The Toronto municipal election of 2010 is best remembered for the improbable victory of Rob Ford. A conservative populist known for his rambling speeches, wide smile and impressive girth, Ford took the mayor’s office by way of a galloping, respect-the-taxpayer populism, upending the once predictable machinations of municipal politics in the process.
His rallying cry of “stop the gravy train” was a shot straight from the very suburbs where Ford had lived all his life, reflecting his belief that the city’s soft-left establishment was a mess of red tape and blue blood.
But the selling of the Ford persona—the catchphrases, the shambolic campaign stops, the practised disdain for the media—was the work of Nick Kouvalis, Ford’s campaign manager. A former auto worker from Windsor, Ont., Kouvalis, who was 34 at the time, had only a few campaigns under his belt before he signed on with one of the least likely mayoral candidates in Toronto history.
Six years after his win and two years after Ford’s legacy devolved into a mess of crack cocaine consumption, criminal acquaintances and booze-fuelled hubris, it’s important to remember that Ford’s campaign was as precarious as his eventual legacy. Kouvalis’s main problem wasn’t Rob Ford but brother Doug, Rob’s de facto gatekeeper, who was both protective of his younger brother and wary of anyone from outside the tight-knit Ford clan. As Kouvalis found out, Doug was willing to defend the family honour with his fists.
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It was July 2010. John Tory, a popular Toronto politician who ran for mayor in 2003, was considering another run. Kouvalis met with the Ford clan—Rob, Doug, their eldest brother Randy and mother, Diane—in a room at Deco Labels, the family’s printing business. According to sources knowledgeable about the incident, Kouvalis informed the family that he believed Tory would win the race if he entered. Should this happen, Kouvalis said, Rob Ford might consider dropping out of the race and running again for his council seat. (Toronto mayoral candidates can’t simultaneously run for city council.)
Doug, sources told Maclean’s, became apoplectic. He accused Kouvalis of undermining Rob Ford and secretly supporting Tory. After several moments he pushed Kouvalis, who pushed him back. They yelled at each other some more. Doug then swung at Kouvalis, hitting him in the head. Kouvalis punched back. Diane hollered at them to cut it out. Kouvalis quit on the spot and drove to his home in Windsor.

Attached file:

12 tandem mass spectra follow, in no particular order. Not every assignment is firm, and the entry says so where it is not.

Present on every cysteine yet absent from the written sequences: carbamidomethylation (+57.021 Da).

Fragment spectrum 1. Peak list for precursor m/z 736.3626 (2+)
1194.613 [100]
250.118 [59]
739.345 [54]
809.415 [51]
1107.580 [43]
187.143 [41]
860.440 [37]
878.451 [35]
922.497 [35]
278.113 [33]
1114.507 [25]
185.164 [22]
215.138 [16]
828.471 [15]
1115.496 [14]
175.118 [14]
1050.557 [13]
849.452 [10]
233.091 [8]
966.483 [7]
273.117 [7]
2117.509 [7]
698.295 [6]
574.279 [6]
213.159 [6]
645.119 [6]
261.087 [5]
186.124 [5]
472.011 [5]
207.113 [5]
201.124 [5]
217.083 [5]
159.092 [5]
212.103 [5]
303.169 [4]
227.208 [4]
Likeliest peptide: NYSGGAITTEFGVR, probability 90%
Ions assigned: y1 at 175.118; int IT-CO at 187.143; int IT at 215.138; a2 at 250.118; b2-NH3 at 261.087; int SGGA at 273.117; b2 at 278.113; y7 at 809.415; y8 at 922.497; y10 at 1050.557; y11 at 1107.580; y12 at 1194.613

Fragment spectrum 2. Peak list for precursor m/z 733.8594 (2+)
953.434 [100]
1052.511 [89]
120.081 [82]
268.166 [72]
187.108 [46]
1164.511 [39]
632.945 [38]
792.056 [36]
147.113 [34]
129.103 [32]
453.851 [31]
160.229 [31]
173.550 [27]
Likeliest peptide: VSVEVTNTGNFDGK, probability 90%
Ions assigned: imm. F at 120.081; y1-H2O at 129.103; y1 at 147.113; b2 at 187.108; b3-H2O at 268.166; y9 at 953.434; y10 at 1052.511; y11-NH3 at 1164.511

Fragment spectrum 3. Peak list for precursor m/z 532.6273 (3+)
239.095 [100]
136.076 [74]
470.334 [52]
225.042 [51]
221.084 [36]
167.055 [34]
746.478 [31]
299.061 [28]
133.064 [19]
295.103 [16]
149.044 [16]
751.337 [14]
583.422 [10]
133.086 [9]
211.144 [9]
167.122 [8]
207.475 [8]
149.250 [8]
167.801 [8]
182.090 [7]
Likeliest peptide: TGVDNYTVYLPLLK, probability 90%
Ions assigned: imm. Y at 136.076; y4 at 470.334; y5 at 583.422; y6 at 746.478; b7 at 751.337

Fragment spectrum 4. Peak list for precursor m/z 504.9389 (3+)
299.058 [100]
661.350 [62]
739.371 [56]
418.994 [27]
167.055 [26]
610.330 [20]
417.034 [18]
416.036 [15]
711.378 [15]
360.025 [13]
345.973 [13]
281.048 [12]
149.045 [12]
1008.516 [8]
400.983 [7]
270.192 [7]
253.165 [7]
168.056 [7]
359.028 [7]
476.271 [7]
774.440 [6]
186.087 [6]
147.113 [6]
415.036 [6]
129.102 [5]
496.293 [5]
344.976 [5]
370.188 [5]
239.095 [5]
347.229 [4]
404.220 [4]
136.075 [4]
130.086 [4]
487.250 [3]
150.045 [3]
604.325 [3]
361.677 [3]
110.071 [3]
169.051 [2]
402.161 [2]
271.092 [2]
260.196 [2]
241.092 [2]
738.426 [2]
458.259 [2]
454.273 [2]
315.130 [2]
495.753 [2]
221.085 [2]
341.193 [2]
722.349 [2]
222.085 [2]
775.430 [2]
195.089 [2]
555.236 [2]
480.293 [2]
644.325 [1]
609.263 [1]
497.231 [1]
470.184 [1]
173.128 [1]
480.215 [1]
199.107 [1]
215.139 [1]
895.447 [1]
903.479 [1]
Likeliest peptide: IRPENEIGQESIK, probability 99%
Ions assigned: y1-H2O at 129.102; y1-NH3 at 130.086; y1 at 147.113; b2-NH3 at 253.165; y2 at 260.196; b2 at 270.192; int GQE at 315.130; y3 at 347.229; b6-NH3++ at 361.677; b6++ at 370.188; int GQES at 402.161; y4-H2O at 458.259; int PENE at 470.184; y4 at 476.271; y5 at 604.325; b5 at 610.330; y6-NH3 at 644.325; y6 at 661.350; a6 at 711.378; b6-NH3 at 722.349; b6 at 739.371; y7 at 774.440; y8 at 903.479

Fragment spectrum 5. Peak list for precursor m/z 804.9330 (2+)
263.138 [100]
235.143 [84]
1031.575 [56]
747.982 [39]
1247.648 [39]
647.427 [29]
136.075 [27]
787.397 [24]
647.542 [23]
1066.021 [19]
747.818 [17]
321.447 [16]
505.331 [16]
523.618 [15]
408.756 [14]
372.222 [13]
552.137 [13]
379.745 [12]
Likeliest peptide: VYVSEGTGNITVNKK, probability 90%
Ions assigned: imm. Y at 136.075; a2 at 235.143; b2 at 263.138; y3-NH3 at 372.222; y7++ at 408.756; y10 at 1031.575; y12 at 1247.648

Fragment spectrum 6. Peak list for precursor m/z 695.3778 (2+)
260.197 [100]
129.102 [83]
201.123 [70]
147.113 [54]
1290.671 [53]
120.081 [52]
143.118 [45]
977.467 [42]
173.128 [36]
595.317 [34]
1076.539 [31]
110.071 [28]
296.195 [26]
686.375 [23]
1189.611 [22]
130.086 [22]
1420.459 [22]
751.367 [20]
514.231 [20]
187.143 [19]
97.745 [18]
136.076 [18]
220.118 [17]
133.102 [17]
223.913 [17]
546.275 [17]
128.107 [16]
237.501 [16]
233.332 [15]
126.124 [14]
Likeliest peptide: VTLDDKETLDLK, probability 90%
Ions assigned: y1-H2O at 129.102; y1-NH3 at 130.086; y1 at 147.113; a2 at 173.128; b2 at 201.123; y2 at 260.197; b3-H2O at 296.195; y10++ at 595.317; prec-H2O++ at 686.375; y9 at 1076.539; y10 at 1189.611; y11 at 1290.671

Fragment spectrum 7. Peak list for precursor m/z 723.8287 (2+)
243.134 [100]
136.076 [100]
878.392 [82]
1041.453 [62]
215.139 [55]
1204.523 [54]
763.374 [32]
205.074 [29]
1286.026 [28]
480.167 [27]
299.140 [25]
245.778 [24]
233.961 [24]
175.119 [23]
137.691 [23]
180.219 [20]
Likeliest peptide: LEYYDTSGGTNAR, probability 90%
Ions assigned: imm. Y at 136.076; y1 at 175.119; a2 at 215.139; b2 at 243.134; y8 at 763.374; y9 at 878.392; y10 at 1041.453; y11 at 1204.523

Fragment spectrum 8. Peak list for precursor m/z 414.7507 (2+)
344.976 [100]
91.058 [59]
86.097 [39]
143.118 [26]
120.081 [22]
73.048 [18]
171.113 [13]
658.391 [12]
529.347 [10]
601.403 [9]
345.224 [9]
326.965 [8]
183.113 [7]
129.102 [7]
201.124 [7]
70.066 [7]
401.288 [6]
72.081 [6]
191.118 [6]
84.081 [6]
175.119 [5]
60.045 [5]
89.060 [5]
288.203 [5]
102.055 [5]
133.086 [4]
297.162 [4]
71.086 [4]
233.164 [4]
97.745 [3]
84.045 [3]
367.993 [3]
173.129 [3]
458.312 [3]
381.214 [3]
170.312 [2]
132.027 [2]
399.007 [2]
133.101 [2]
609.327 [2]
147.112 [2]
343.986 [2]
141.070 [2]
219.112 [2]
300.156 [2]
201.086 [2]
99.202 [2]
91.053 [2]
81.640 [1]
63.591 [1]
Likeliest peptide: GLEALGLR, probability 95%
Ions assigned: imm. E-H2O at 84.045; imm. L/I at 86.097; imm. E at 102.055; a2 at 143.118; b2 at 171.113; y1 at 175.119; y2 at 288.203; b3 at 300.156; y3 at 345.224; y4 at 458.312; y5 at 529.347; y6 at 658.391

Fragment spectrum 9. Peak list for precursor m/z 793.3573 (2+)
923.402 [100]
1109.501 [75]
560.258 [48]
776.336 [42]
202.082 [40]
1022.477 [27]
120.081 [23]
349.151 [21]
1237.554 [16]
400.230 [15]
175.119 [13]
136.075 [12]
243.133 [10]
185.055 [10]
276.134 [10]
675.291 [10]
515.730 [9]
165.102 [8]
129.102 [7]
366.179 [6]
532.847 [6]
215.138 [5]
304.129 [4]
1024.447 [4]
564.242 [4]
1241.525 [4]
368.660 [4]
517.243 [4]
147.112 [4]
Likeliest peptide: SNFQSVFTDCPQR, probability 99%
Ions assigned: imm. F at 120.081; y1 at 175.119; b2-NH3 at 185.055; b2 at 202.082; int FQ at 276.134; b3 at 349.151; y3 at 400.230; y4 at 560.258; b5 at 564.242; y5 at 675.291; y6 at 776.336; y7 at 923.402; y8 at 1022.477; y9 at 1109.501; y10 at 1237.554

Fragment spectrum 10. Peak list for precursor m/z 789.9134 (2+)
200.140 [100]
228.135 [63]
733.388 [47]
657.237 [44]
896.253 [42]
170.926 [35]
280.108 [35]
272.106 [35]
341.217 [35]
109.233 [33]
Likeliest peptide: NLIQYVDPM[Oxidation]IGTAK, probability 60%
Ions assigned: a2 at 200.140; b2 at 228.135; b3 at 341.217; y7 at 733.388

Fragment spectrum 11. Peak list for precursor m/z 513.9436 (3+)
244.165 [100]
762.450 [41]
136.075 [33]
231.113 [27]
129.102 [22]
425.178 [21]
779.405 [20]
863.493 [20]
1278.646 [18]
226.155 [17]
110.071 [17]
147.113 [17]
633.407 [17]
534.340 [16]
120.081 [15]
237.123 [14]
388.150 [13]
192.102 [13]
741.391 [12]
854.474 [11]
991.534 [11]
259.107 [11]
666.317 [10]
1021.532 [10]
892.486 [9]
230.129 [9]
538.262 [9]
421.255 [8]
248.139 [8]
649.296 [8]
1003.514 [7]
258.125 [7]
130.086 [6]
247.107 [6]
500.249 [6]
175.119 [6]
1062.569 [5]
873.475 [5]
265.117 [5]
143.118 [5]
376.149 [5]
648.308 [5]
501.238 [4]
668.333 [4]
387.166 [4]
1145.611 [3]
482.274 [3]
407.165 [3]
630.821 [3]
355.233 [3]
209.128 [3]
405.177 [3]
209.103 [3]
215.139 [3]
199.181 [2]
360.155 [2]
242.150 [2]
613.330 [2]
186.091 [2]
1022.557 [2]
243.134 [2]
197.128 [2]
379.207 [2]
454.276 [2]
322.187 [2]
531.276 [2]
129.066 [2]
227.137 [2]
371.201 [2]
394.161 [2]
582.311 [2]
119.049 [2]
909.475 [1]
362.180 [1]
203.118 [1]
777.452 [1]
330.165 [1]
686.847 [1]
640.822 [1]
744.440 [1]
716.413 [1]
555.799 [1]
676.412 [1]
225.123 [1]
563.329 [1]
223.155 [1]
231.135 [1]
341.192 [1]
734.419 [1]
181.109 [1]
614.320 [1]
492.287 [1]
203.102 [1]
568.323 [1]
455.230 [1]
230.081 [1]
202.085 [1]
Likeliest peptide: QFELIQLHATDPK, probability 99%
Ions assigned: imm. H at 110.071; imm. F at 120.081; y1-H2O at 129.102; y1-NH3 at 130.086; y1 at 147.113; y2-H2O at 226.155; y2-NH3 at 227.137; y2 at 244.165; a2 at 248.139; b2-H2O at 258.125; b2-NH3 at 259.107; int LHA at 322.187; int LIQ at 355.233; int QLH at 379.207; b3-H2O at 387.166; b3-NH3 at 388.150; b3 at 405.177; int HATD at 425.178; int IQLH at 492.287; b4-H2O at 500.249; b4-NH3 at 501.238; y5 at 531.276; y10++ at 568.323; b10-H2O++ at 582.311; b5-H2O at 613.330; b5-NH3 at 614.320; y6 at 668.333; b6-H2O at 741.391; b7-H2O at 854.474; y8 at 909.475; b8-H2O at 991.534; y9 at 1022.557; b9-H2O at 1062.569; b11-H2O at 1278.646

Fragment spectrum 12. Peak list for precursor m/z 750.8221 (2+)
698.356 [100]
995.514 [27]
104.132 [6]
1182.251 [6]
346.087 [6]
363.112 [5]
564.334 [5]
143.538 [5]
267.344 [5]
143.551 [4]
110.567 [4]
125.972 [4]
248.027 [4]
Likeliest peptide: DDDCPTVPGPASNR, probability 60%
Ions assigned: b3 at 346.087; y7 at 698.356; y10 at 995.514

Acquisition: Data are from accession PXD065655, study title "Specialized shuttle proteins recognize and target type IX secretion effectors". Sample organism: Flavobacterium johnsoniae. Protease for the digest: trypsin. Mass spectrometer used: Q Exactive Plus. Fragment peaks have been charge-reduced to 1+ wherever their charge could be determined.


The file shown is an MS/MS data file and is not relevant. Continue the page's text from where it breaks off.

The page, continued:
When asked recently about the incident, Doug Ford denied it happened. “Ask Nick. There were no fisticuffs. If there were fisticuffs between me and Nick there would have been two hits: me hitting him and him hitting the ground. By the time he’d have woken up I’d have been prime minister. And you can quote me on that,” Ford said. (Kouvalis wouldn’t comment for this article.)
Whether it was loyalty to his often put-upon campaign staff or a dawning understanding of Kouvalis’s impact on his political fortunes, this much is true: Rob Ford convinced Kouvalis to come back to work. Three months later, Ford was mayor of Canada’s largest city. And Kouvalis has become one of the more sought-after political strategists in the country.
Today, Kouvalis is performing roughly the same task for Kellie Leitch, one of 14 candidates vying for the leadership of the Conservative Party of Canada. On the surface, Leitch and Ford could not be more different. Ford, who died of cancer in March, was a loud, outsized body slam of a man whose bad habits often overshadowed his evident delight in the practising of retail politics.
Leitch, 46, has a line of letters after her name. Her voice is nasal, high-pitched and spoken with a slight lisp. She is often awkward during appearances and speeches. As a former cabinet minister in Stephen Harper’s government, she could be high handed. Three of her former staff told Maclean’s she would often preface conversations by reminding her audience that she was a pediatric orthopedic surgeon.